MJ mystified by shorter season talk

Michael Jordan was surprised and a bit bewildered to hear LeBron James and Dirk Nowitzki suggest Wednesday that they'd like to see theNBA's 82-game regular season shortened.

"I love both of those guys, but as an owner who played the game, I loved playing,'' Jordan, who owns the Charlotte Hornets, told ESPN during a telephone interview. "If I wasn't playing 82 games, I still would've been playing somewhere else because that's the love for the game I had. As a player, I never thought 82 games was an issue.

"But if that's what they want to do, we as owners and players can evaluate it and talk about it. But we'd make less money as partners. Are they ready to give up money to play fewer games? That's the question, because you can't make the same amount of money playing fewer games.''

When asked about the NBA's experiment with a 44-minute exhibition game Sunday, as opposed to the usual 48 minutes, James and Nowitzki said they'd prefer a shorter season to shorter games.

"It's not the minutes, it's the games," James said before the Cavaliers' preseason victory over Indiana. "The minutes doesn't mean anything. We can play 50-minute games if we had to. It's just the games. We all as players think it's too many games. In our season, 82 games is a lot.''

Nowitzki said he'd recommend that the season be cut from 82 games to the "mid-60s.''

Jordan also didn't see the point in shortening games by four minutes.

He said the league informed its clubs of its intention to play a 44-minute game but that it was not presented as something the league is seriously considering instituting in the regular season.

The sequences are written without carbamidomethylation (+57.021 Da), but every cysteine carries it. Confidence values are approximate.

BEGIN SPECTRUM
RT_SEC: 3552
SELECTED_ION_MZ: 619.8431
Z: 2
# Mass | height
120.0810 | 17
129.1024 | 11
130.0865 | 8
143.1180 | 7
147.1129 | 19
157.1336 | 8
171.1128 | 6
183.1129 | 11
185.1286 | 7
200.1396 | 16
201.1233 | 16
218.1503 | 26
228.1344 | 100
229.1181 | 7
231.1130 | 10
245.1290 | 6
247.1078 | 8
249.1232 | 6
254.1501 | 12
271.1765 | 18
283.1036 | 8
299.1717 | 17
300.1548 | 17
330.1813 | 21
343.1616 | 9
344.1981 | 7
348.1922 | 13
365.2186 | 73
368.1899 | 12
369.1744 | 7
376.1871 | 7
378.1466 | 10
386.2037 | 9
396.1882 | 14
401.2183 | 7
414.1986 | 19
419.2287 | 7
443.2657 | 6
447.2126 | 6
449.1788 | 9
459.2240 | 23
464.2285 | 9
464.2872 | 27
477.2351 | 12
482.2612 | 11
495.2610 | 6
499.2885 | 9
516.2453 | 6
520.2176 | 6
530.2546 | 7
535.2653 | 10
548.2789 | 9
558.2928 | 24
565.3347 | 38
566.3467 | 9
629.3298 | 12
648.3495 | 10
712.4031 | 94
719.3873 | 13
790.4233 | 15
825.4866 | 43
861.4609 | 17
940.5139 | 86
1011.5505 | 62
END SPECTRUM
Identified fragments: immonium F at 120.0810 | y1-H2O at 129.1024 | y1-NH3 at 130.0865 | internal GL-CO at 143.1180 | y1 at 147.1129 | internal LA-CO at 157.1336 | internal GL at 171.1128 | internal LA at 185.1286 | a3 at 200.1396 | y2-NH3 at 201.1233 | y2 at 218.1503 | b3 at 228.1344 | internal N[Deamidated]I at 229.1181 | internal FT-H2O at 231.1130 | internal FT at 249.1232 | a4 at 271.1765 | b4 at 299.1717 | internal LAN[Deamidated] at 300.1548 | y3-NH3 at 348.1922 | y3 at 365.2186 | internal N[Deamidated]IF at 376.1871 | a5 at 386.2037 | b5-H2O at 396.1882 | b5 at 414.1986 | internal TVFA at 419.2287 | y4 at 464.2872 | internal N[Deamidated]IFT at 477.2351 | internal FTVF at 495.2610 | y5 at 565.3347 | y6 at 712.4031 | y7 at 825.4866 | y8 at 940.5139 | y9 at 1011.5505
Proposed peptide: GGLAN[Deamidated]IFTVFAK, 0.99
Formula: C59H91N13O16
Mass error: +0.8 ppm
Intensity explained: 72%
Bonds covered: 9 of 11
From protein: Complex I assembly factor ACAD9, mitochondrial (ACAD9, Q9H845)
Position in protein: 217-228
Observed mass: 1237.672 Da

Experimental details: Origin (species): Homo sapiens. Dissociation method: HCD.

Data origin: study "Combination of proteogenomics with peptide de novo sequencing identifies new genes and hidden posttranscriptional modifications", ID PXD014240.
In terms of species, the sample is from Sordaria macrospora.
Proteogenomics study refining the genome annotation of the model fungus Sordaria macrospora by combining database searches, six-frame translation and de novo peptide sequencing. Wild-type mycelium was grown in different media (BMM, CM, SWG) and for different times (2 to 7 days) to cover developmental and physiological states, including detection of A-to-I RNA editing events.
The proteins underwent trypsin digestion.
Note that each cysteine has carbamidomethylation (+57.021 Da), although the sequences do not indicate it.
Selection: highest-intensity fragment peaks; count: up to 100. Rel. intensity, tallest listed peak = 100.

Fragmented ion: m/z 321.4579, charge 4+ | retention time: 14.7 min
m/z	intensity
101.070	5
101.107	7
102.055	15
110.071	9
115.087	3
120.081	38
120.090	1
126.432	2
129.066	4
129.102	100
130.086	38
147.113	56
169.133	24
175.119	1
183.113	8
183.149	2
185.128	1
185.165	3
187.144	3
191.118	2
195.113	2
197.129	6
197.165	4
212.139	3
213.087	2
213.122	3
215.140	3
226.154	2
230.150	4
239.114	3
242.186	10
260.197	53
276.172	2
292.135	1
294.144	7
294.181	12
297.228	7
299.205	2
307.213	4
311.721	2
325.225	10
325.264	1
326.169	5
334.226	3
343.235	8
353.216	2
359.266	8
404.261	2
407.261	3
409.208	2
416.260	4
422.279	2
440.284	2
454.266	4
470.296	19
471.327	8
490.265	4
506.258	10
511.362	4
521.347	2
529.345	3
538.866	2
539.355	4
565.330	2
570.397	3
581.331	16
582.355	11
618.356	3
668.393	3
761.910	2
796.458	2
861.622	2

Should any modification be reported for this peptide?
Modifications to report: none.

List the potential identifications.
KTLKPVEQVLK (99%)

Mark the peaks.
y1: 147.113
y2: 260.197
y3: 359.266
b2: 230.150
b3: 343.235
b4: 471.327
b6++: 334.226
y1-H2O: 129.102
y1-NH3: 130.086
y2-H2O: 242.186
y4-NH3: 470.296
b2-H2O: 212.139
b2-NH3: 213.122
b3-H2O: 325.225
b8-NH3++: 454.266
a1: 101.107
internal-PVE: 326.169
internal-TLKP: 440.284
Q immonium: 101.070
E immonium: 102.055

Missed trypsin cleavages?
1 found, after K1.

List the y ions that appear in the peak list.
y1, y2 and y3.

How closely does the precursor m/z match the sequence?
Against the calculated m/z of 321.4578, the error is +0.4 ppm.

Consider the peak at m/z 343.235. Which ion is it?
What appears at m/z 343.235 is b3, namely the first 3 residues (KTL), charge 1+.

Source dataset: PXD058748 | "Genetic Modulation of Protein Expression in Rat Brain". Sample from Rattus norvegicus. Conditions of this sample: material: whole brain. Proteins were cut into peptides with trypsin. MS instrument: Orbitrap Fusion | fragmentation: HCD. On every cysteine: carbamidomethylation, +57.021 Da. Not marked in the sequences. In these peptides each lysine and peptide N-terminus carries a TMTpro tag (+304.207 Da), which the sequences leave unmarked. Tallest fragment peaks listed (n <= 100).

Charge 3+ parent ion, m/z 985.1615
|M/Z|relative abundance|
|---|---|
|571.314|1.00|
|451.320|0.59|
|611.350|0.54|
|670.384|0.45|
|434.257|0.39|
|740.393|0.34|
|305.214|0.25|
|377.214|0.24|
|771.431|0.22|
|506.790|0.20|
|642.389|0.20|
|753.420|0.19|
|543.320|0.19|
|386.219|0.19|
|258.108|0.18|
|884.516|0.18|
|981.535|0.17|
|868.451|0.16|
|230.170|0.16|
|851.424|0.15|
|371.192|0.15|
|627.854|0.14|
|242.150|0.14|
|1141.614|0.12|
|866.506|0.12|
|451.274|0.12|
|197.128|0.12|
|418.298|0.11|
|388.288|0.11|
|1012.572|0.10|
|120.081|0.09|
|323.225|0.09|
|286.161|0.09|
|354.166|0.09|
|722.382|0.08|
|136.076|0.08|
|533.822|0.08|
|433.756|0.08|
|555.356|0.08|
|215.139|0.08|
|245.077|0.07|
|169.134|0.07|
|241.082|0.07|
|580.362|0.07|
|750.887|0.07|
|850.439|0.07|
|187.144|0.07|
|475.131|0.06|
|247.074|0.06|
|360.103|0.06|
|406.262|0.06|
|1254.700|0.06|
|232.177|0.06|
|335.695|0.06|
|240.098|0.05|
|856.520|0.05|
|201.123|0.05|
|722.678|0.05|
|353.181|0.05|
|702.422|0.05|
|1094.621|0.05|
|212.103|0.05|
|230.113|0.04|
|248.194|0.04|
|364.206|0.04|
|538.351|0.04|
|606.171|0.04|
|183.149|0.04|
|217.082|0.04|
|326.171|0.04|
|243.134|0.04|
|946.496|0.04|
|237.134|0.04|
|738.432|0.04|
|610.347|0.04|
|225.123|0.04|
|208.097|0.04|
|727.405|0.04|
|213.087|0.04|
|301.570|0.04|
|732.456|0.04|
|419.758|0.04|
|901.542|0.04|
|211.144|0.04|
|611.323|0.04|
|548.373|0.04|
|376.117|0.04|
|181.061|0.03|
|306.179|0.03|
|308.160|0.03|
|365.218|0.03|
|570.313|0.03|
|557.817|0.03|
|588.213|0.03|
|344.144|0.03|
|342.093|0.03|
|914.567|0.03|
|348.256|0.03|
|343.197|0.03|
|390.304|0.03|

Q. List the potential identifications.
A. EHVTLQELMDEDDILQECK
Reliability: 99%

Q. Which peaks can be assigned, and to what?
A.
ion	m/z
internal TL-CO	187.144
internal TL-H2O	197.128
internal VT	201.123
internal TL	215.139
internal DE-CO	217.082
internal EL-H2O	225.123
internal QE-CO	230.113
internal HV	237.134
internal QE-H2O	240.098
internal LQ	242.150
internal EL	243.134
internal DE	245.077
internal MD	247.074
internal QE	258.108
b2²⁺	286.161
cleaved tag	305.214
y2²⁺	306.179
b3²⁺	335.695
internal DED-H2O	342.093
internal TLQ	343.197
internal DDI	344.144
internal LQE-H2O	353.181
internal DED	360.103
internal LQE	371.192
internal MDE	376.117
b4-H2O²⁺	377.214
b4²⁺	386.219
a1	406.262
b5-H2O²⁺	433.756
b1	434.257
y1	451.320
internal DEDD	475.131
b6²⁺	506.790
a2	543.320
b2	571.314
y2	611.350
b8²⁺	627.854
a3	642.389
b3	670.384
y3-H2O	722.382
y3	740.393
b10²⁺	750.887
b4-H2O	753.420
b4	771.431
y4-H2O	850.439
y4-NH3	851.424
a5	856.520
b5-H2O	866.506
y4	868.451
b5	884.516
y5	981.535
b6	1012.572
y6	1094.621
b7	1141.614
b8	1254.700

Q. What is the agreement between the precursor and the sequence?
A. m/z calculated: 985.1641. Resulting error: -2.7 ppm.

"I would never shorten the game by four minutes,'' Jordan said,"unless guys were having physical issues.''

Jordan said basketball players generally don't incur the same long-term physical ailments as football players so he can't understand the talk of a shorter season or shorter games.

"It's not like football,'' he said. "We don't really have to worry about concussions and some of the physical damage that football players deal with after they retire. I can understand football players wanting to play fewer games from a physical standpoint. But basketball's not the same. I'm not diminishing the fact that we go through a grueling season. But I wouldn't want to shorten the game or play 15-20 fewer games.''

Both James and Nowitzki said they understood a shorter season would cut the league's revenue and therefore the players' salaries.

"I think you don't need 82 games to determine the best eight in each conference," Nowitzki said. "That could be done a lot quicker, but I always understand that it's about money, and every missed game means missed money for [all] parties -- for the league, for the owners, for the players. I understand all that, and that's why I don't think it's going to change anytime soon."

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